Sharon cancels 'road-map' talks with Bush after bomb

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The Independent Online

Ariel Sharon, Israel's Prime Minister, postponed a visit to Washington for talks with George Bush yesterday after a Palestinian suicide bomber killed seven passengers on a Jerusalem bus.

Hamas claimed responsibility for the bombing and the Israeli army imposed a closure on all West Bank towns. One of the victims on the bus was an Arab from the Shuafat refugee camp in northern Jerusalem who was on his way to work.

Mr Sharon and President Bush were to have discussed the "road map", which is aimed at establishing a Palestinian state by 2005. Mr Bush was expected to urge Israel to drop its reservations about the three-phase peace plan and start implementing it immediately.

Five hours before the bombing, Mr Sharon had held a three-hour maiden summit with his Palestinian counterpart, Mahmoud Abbas. Although it produced no tangible results, an Israeli spokesman said: "I wouldn't call it a failure. I'd call it a difficult start. We haven't given up on the newly formed Palestinian government to do the right thing. And we're not standing with a stopwatch."

Despite the bombing, one of three that killed a total of nine Israelis in Jerusalem and the West Bank town of Hebron over the weekend, Mr Sharon still wants to negotiate with Mr Abbas, commonly known as Abu Mazen. But the chances of peace look bleaker than ever.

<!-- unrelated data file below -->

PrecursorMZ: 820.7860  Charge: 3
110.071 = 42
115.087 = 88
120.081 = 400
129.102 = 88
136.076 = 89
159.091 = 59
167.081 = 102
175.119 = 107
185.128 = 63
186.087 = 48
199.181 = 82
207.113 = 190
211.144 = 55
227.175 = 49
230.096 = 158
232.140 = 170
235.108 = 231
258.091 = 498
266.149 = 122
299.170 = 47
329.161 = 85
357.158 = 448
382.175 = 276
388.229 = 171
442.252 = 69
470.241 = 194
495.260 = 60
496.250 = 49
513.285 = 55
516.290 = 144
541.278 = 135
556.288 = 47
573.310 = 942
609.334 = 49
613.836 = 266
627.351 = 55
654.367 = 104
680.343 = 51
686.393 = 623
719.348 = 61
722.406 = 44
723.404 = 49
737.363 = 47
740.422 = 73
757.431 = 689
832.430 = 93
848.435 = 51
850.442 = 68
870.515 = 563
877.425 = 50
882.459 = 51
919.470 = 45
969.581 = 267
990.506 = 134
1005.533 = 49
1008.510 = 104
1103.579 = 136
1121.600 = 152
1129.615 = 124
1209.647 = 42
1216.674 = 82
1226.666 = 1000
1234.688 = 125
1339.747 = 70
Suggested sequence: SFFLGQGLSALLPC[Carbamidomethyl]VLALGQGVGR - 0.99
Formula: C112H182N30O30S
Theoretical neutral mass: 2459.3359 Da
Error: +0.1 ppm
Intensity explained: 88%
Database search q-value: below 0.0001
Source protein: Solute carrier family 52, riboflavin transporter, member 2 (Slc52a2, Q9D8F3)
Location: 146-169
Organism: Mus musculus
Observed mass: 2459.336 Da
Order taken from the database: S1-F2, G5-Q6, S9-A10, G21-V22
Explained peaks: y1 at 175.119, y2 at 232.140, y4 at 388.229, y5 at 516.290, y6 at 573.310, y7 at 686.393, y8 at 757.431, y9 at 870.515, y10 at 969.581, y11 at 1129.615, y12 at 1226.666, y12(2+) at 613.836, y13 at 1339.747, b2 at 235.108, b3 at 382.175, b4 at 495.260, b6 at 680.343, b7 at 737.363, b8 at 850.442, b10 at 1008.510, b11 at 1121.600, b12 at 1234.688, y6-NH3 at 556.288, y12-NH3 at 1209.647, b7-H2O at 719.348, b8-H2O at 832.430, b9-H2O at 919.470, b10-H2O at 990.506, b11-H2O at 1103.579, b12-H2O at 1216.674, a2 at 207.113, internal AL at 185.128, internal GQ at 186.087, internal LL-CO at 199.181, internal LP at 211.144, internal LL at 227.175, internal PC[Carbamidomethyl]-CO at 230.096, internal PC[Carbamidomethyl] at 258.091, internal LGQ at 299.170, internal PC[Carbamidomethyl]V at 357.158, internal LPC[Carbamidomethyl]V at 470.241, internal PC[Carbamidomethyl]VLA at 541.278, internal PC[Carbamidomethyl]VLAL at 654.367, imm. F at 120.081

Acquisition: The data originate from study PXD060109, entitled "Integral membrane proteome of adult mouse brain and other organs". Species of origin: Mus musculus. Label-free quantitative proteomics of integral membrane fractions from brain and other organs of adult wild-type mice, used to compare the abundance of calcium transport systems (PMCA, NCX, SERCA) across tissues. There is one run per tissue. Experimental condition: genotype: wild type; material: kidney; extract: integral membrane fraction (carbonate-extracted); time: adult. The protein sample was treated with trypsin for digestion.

Mr Sharon's spokesman, Raanan Gissin, said yesterday that Israel was imposing no conditions for further talks. He said: "We're giving him the benefit of the doubt to prove himself. There are no pre-conditions, only expectations."

Mr Sharon's hardline coalition partners and his settler constituency were less kind. At an emergency cabinet meeting, some ministers called for tougher retaliation, including the possible expulsion of the Palestinian President, Yasser Arafat, and the families of suicide bombers.

Mr Sharon told the cabinet the expulsion of Mr Arafat was "not on the agenda". At least two ministers had urged him to kick Mr Arafat out.

Mr Abbas's administration condemned yesterday's bombings but insisted that all attacks ­ on Palestinians as well as Israelis ­ must stop. It noted that three Palestinians were killed and "scores" injured in the West Bank and Gaza on Saturday, homes were burnt and demolished in Hebron, and a curfew was imposed on Ramallah. "This shows there is an urgent need to go back to internationally supervised negotiations and for the Israeli government to unconditionally accept the international road map," the Palestinian leadership said. A Hamas spokesman, Abdel Aziz Rantisi, said the bombing was a sign that the "resistance" was still strong.

Mr Gissin said Israel could not tolerate a "two-headed Palestinian government" with one half taking orders from Mr Arafat and the other from Mr Abbas. He said: "There has to be a surgical operation that would sever one element of that government, which continues to support terrorist activity, from the part that wants to steer a different course."

Last night, Israel arrested eight alleged members of Hamas, accusing them of planning to take hostages and exchange them for Palestinian prisoners in Israeli jails. Israeli police said the eight, all residents of Jerusalem, had intended to hijack an Israeli bus and drive it to the West Bank to demand the prisoners' release.